More recently, with regulation failing to fully reform nursing home quality, the persistent problems of inadequate quality have been attributed to the lack of information about quality with which to stimulate consumer choice of care and provider competition for high-quality care (Mor 2005). Accordingly, quality improvement efforts have increasingly turned to market-based incentives such as public reporting of quality information. In 2001, the Department of Health and Human Services announced the formation of the Nursing Home Quality Initiative, with a major goal of improving the information available to consumers on the quality of care at nursing homes. As part of this effort, on November 12, 2002, CMS released Nursing Home Compare (http://www.medicare.gov/NHcompare), a guide detailing quality of care at over 17,000 Medicare- or Medicaid-certified nursing homes (Centers for Medicare and Medicaid 2002). When Nursing Home Compare was launched, it included 10 quality measures, three of which were measures of quality for patients in postacute care (Centers for Medicare and Medicaid 2002; Harris and Clauser 2002;). For the postacute care measures, small SNFs, with fewer than 20 patients over 6 months who qualify for the denominator of a quality measure, are excluded from Nursing Home Compare.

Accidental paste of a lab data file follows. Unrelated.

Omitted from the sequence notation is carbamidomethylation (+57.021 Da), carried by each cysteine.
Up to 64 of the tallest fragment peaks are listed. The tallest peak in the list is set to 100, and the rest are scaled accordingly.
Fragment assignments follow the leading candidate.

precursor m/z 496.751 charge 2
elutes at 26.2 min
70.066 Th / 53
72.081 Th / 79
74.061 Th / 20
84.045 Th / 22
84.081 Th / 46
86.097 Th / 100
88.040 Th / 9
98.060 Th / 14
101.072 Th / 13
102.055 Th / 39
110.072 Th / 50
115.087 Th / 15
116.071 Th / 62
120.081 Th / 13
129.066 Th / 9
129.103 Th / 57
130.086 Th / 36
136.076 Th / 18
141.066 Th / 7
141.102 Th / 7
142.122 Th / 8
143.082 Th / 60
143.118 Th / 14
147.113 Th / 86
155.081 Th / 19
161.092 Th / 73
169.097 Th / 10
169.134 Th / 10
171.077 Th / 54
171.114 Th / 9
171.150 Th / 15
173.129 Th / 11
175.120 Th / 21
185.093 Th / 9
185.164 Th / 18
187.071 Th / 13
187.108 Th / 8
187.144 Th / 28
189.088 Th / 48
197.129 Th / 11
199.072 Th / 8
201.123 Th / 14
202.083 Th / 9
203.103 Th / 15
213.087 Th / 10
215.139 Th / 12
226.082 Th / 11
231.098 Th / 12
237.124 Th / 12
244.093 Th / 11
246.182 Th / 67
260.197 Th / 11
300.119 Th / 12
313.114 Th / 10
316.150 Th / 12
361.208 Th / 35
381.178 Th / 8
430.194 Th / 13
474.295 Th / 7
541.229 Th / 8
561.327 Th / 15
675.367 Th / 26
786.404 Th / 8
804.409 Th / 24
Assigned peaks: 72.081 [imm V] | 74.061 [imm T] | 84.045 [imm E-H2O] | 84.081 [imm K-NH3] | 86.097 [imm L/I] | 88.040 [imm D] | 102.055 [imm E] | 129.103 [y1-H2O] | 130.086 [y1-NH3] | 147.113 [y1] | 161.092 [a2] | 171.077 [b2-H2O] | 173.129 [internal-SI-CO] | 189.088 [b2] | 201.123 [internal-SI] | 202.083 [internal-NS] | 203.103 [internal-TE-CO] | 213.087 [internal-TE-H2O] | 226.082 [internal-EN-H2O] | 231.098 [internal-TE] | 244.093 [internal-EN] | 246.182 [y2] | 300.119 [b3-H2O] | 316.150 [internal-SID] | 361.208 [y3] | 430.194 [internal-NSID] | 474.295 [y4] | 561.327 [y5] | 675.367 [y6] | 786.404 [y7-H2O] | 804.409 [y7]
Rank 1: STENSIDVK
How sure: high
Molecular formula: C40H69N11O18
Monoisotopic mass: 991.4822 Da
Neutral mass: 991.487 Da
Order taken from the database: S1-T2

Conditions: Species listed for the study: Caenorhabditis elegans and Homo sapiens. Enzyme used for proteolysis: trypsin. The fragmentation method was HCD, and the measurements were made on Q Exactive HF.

Studies of the effect of public reporting in nursing homes have thus far been mixed. Upon the release of Nursing Home Compare, Zinn et al. (2005) used data published on the Nursing Home Compare website to descriptively examine whether trends in the published quality measures improved in the postpublication period. They found that while 9 out of 10 published measures had statistically significant trends toward improvement, only pain control, use of physical restraints, and rates of delirium seemed to exhibit clear and clinically meaningful trends toward improvement. However, because the study used publicly reported data, it was unable to compare postpublication trends with preexisting trends and, thus, attribution of these trends to Nursing Home Compare was not possible. Similarly, work by Castle, Engberg, and Liu (2007) examined published nursing home quality measures in the post-Nursing Home Compare period with mixed results. A more recent study by Mukamel et al. (2008) overcame the limitation of only examining the post-Nursing Home Compare period by reconstructing the quality measures during the period both before and after the launch of Nursing Home Compare. They examined changes in trends of a subset of quality measures among a small group of nursing homes and found that two quality measures (physical restraint use and pain control) improved after the launch of Nursing Home Compare. However, without a concurrent control group, it is difficult to attribute these changes to Nursing Home Compare. In addition, as with most studies of public reporting, it is unknown whether observed improvements are associated with improvements in quality of care more broadly and to what extent observed improvements in quality measures were due to changes in patient case mix.